Music has geography–
located in a place,
rooted in a set of coordinates,
mappable onto interpretive grids.
Like a spinning globe
music’s time moves from left to right,
it’s melodies fall from high to low,
it’s bass and treble create near and far.
Music has depth–it’s 4D.
Music also has inner coordinates.
Imagine smashing that globe
into a thousand small shards
that scatter around a room.
Each shard is a set of instructions
for a style, a tradition, a movement.
Take a small shard
and zoom in on its instructions–
binary script that describes
how this sound
will evolve into that,
one rule at a time
built upon or broken,
while musicians proceed
as if they’re the ones doing the thinking.
1. An article about field recording.
“Broadly, field recording can be summarised as a diverse set of practices concerned with recording sound from atmospheric, hydrophonic, geophonic, electro-magnetic and other sources. It is a sprawling pursuit, but resolves toward an interest in creating and transmitting an impression of audition in time. As field recording, in its contemporary phase, has come to be acknowledged more widely, there has been a rising tide of publications from artists scattered across the globe. These artists are primarily investigating the potentials of environments, acoustic phenomena and all manner of other auditory situations in which they find themselves.”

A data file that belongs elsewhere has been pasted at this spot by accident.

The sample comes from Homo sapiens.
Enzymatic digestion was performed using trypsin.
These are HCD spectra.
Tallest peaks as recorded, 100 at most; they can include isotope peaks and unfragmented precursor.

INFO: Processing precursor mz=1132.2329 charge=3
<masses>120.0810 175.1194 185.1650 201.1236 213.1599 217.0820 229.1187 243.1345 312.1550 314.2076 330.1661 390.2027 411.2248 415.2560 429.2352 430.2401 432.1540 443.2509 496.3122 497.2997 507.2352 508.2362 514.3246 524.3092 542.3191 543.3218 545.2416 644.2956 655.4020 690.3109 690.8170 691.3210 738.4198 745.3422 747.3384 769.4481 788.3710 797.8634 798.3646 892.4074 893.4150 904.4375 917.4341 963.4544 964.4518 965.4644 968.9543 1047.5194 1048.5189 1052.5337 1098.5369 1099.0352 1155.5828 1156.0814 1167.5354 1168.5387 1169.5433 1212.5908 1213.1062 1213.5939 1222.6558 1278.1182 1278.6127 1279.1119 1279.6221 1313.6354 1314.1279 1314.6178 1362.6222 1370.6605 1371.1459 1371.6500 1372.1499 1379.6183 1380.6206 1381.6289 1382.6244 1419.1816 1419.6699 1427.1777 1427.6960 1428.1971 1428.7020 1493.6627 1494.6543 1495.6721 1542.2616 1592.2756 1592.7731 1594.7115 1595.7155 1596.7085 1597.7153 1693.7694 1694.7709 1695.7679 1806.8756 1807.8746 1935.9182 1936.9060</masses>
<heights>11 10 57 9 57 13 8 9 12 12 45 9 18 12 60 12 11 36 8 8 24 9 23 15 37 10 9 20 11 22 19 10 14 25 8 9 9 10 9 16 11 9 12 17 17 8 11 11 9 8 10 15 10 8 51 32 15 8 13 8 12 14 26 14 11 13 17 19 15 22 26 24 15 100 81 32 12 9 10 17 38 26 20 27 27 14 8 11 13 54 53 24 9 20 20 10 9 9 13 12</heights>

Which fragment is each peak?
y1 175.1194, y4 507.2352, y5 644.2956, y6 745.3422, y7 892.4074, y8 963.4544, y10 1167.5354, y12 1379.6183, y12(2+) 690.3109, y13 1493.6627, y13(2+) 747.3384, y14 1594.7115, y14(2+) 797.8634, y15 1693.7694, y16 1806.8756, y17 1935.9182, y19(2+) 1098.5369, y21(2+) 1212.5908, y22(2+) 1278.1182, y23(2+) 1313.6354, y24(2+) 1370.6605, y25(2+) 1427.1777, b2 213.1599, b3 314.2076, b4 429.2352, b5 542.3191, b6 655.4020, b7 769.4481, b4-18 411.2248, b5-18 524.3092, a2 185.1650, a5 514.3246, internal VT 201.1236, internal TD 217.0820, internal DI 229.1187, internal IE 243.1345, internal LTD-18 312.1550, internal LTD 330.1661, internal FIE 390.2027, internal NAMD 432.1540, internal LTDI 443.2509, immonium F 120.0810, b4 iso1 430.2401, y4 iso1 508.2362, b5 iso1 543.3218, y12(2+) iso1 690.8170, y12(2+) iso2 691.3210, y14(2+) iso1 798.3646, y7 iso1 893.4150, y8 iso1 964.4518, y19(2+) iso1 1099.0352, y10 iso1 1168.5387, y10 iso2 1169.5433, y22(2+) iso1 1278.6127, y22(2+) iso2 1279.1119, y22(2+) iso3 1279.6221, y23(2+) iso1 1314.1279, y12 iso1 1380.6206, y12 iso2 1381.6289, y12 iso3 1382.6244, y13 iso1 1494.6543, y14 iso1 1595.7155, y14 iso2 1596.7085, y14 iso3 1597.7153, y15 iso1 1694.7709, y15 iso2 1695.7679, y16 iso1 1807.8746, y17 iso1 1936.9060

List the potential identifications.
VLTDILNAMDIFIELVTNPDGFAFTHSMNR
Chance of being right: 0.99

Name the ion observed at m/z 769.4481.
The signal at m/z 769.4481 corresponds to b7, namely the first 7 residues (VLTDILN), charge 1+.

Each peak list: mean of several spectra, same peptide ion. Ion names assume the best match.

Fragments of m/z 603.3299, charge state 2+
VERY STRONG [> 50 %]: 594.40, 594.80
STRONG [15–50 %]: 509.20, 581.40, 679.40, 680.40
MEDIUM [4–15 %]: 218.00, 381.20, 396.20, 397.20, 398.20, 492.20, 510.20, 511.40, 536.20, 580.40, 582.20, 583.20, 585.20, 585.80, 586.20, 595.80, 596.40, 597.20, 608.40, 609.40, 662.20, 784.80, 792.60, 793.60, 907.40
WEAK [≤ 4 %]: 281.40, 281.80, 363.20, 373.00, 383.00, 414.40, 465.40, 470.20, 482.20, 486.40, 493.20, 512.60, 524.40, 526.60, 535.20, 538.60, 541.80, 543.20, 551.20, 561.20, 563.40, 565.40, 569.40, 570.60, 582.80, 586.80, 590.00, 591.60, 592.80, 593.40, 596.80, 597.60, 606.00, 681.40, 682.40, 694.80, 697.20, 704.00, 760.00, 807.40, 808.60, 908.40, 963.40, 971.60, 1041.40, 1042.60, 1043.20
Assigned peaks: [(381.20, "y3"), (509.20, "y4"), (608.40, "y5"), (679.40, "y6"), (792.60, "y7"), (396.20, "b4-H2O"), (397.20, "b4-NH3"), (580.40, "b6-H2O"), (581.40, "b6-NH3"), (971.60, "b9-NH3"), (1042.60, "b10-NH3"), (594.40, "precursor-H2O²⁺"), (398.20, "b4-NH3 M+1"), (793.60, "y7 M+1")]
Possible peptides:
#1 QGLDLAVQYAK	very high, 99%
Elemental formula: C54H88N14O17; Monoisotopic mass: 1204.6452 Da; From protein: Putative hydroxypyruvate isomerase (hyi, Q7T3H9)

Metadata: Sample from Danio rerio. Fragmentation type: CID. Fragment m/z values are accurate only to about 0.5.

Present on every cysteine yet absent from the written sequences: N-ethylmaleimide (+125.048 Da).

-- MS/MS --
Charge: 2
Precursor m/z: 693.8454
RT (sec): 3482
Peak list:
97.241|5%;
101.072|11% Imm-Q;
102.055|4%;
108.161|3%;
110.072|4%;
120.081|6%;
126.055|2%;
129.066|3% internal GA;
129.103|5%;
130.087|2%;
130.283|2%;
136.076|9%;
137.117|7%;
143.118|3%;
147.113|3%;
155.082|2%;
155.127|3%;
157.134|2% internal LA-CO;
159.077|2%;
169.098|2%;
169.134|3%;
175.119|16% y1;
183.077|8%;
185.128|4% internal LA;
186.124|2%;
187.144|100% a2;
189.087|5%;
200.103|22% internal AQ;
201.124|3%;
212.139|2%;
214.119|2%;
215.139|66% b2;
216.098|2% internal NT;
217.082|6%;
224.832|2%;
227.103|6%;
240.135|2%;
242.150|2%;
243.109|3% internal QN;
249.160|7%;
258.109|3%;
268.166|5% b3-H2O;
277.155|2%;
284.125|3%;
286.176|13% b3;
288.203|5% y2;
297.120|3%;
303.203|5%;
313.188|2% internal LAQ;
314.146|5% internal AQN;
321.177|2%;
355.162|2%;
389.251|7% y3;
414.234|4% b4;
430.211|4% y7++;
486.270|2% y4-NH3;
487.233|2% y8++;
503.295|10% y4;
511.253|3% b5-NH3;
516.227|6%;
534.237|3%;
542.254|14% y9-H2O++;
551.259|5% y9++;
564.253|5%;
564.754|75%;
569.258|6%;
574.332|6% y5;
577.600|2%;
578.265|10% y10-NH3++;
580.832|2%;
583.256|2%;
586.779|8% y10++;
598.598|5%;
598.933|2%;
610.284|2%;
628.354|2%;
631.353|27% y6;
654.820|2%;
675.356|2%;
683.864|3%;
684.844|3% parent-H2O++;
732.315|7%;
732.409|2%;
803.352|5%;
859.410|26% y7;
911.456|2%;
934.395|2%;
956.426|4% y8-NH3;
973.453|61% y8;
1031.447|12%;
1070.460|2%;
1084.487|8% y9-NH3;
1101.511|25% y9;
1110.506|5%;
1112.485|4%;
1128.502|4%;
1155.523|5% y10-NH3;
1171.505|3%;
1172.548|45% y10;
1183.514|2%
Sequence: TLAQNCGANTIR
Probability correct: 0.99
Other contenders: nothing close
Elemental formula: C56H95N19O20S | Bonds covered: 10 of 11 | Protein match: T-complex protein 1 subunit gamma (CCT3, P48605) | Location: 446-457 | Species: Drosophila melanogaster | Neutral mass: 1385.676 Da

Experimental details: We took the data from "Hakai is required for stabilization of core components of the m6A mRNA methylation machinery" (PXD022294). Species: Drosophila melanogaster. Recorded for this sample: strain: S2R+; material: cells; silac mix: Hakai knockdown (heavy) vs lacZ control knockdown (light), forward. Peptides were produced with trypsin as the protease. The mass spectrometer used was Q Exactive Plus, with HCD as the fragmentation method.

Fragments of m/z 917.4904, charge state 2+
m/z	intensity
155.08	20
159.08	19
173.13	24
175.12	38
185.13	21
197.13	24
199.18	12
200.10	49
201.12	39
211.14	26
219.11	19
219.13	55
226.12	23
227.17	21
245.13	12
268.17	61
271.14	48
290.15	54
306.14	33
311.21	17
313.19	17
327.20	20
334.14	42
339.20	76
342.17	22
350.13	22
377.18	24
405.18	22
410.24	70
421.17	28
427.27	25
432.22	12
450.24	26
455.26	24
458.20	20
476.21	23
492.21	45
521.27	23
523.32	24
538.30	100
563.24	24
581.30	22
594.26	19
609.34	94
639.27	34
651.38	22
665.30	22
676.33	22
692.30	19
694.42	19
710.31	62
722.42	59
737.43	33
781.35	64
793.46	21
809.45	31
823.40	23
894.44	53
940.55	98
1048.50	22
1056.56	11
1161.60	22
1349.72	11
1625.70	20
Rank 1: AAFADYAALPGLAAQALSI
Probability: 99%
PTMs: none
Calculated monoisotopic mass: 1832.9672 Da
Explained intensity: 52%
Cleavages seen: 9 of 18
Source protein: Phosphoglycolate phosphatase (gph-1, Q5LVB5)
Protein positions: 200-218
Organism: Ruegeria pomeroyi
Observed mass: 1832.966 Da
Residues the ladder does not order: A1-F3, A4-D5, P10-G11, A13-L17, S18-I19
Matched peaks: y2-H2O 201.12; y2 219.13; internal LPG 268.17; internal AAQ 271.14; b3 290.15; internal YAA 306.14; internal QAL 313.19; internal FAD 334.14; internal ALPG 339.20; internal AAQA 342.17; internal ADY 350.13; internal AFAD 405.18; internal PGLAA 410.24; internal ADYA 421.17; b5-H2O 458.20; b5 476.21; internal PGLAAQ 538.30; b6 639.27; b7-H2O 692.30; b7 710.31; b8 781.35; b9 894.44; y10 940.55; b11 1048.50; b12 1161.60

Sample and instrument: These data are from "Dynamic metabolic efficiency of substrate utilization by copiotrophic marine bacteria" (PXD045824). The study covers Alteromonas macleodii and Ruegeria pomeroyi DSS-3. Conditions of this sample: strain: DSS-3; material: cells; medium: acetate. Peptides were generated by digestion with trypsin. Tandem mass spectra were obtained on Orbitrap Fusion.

2. An article about sound and insect communication.
“One of the things that makes them cool,” says Symes, “is that they have really simple sensory systems — yet they parse this really complex world.”
3. A thoughtful and brief documentary about the work of Matthew Dear and Jad Abumrad.
1. Another essential article by John McPhee about editing and cutting material.
“The creativity lies in what you choose to write about, how you go about doing it, the arrangement through which you present things, the skill and the touch with which you describe people and succeed in developing them as characters, the rhythms of your prose, the integrity of the composition, the anatomy of the piece (does it get up and walk around on its own?), the extent to which you see and tell the story that exists in your material, and so forth. Creative nonfiction is not making something up but making the most of what you have.”
2. An article about how sound has shaped the evolution of the human brain.
“The brain is really a wet, sloppy drum machine,” Horowitz says. “It’s desperately seeking rhythms. Not only rhythm, but patterns in pitch too, that have a mathematical regularity that captures the brain’s attention.”
3. An article about how classical music can be a tonic for an increasingly wired society.